March 31, 2007

Wonder-ful Trees

I love it when I stumble across something
that makes my imagination run wild.
Here's a link to the top 10 trees in the world,
which created a nice little escape into the crevices off my imagination to find myself and
my Creator.

Check it out! The oldest known tree is named
Methuselah and is dated to be around 4,838 years old. Now that's staying power.

God's creation is so much greater than anything we can contrive. Some of these trees are things of science fiction or J.R.R. Tolkien.

I would love too see these magnificent trees in real life. Especially those that have let man know what's up, like the one to the right.

Supposedly in this tree, you can see shapes that resemble elephants and jaguars, thus making it the "Tree of Life." Very cool.

March 29, 2007

Bursting Forth of Deconstructionism

I'll begin by admitting my own ignorance of deconstructionism. I haven't read anyone outside of Caputo, and only snippets and secondary sources on many of the philosophers of deconstructionism. This post is meant to be a follow-up on Tony Jones post over at churchandpomo that I posted below.

Although the comment below is powerful, I missed the forest for the trees. One problem I have with "my" understanding of deconstructionism is that it leaves us stripped and bare with no bearing, but Jones argues something different. He calls it a hermeneutic of bursting through our own understandings. The final goal of this bursting is justice.

The images that I have with this bursting forth is one that allows us to hold onto who we are and what we've learned while moving beyond those experiences. If deconstructionism truly does this, and Jones is not just biased toward this system, then I'm very sympathetic. Otherwise, until I get some Derrida, Kearney, and Caputo under my belt I'm unsure.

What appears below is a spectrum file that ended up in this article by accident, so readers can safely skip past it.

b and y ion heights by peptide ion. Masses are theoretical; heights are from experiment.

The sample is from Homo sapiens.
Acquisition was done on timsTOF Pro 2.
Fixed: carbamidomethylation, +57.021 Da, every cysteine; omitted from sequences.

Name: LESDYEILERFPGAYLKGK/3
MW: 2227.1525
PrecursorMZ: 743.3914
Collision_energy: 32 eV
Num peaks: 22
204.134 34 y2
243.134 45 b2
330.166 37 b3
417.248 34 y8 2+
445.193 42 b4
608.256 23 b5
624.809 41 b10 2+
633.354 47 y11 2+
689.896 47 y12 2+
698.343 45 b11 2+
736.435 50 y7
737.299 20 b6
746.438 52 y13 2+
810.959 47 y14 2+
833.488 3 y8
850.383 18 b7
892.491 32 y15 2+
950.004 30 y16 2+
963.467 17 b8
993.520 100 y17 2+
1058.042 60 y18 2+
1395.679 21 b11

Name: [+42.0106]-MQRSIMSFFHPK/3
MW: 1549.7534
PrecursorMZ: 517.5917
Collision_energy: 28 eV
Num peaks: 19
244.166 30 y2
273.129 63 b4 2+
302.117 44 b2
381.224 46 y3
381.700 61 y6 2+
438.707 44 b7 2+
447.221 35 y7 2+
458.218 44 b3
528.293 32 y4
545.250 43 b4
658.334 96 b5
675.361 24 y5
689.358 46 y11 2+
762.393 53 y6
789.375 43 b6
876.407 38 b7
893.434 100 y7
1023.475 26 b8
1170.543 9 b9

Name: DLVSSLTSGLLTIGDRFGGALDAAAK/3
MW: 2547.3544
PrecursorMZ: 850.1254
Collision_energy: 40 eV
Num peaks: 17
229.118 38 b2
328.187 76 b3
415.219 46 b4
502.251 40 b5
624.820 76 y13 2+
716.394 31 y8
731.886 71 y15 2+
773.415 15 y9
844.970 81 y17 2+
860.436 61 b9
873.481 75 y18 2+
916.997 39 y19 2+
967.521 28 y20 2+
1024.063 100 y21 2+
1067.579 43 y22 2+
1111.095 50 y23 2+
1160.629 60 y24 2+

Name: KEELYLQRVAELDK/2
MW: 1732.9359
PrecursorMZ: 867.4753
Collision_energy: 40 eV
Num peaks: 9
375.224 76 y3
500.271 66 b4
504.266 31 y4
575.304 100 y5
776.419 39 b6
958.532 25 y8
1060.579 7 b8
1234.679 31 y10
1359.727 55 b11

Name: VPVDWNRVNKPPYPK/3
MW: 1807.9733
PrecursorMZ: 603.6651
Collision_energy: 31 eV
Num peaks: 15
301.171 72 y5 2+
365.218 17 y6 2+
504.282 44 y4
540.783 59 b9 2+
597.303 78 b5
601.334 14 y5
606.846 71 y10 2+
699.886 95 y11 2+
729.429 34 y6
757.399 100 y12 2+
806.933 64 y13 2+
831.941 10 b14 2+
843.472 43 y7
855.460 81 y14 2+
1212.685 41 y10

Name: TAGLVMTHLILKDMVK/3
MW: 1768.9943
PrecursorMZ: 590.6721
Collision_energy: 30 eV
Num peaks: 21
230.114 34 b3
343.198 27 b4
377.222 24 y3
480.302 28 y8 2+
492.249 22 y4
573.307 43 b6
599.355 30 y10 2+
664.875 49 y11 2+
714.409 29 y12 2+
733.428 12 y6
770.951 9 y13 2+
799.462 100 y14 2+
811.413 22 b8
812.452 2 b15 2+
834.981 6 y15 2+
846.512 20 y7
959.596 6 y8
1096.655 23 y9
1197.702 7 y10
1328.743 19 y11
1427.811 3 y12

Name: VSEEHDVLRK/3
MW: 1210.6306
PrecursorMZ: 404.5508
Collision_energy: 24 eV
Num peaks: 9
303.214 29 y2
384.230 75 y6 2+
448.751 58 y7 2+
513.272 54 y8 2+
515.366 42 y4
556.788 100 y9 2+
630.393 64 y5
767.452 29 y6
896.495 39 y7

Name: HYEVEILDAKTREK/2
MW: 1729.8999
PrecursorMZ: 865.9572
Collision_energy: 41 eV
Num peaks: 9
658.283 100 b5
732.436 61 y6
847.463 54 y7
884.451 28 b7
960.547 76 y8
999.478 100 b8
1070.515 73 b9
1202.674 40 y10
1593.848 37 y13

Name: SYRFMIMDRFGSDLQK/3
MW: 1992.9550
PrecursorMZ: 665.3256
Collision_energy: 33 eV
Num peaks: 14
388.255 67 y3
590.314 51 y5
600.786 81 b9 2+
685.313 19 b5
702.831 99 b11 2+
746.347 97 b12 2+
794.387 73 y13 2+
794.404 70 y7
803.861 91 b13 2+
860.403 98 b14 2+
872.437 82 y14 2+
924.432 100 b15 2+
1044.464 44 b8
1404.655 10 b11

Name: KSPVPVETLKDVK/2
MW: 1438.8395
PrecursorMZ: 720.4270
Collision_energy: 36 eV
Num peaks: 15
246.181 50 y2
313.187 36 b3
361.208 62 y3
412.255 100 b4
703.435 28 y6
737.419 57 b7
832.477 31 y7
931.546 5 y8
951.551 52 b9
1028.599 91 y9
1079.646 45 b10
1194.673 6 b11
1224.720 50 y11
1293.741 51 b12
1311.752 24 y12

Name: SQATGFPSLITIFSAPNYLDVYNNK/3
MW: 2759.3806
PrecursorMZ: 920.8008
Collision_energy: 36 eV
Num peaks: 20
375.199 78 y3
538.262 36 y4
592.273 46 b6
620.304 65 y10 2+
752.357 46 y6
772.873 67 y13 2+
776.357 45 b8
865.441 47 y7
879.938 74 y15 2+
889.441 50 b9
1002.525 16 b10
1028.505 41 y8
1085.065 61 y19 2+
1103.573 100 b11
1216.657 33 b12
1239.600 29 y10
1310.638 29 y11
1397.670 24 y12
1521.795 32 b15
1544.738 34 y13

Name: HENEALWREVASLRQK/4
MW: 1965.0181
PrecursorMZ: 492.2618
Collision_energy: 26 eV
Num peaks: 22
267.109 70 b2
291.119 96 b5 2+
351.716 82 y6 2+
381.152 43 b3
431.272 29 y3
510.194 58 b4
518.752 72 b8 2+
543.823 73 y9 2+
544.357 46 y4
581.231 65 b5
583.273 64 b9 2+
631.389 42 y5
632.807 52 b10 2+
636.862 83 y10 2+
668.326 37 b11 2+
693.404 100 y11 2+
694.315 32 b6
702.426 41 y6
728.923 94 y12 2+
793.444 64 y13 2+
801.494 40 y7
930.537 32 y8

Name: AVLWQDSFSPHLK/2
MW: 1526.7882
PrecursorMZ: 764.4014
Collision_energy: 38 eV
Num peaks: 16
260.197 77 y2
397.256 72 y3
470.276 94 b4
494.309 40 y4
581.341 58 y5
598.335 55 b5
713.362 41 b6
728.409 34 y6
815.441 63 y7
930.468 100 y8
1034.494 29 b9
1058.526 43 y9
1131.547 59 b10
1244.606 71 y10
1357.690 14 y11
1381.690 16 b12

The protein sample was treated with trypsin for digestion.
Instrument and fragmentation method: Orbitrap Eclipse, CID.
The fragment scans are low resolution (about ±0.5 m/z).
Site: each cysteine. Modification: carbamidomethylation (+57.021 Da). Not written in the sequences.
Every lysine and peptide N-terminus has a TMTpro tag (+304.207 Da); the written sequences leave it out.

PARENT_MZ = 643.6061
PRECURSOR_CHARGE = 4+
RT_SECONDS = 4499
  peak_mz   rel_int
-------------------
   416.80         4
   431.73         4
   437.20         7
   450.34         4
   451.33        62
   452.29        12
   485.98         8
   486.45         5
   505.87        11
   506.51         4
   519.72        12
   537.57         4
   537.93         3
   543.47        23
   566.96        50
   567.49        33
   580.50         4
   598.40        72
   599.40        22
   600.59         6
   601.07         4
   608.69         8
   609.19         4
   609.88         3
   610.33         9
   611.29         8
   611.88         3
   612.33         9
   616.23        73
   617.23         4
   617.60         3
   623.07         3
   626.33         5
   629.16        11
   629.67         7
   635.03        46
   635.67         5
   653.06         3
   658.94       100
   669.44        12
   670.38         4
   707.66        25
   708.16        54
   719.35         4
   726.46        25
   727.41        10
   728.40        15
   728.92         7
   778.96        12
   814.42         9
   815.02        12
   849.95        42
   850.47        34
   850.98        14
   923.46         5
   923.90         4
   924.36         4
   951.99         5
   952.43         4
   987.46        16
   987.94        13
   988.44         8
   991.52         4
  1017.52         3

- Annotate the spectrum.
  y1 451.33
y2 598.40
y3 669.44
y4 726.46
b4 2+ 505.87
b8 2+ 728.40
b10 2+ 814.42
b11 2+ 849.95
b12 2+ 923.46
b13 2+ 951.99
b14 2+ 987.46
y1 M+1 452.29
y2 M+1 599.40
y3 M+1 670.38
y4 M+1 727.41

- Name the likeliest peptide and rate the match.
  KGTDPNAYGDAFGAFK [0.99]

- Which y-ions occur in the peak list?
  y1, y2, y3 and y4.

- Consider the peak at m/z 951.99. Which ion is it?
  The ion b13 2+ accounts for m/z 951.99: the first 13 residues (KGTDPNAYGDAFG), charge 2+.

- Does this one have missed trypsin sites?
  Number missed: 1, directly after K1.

March 26, 2007

Spring Break '07 Baby!

This year we went with some close friends to Arkansas and stayed in Ouchita National Park in a cabin off the Creek. You can click on my flickr badge on the sidebar of this blog to see the pic's.

The trip was wonderful and a needed break. Enjoy the pic's!

Is Desconstructionism Safe?

No, and it shouldn't be. Maybe its our drive for control and comfort, but I've heard weariness over the abundant use of deconstruction philosophy and hermeneutic among emerging churches. I recently read Caputo's Philosophy and Theology, which helped me to understand Caputo better. This was important for me because of some issues raised over the use of deconstructionism and Caputo being the key speaker in the Emergent '07 Theological Conversation. It was an excellent read and I trust his assumptions.

Anyways, here's a piece from Tony Jones on the use of deconstructionism and how it highlights our faith in the Bible...

This connection between deconstruction and the Bible is especially meaningful, methinks. I am quite convinced that the Bible is a subversive text, that it constantly undermines our assumptions, transgresses our boundaries, and subverts our comforts. This may sound like academic mumbo-jumbo, but I really mean it. I think the Bible is a f***ing scary book (pardon my French, but that's the only way I know how to convey how strongly I feel about this). And I think that deconstruction is the only hermeneutical avenue that comes close to expressing the transgressive nature of our sacred text.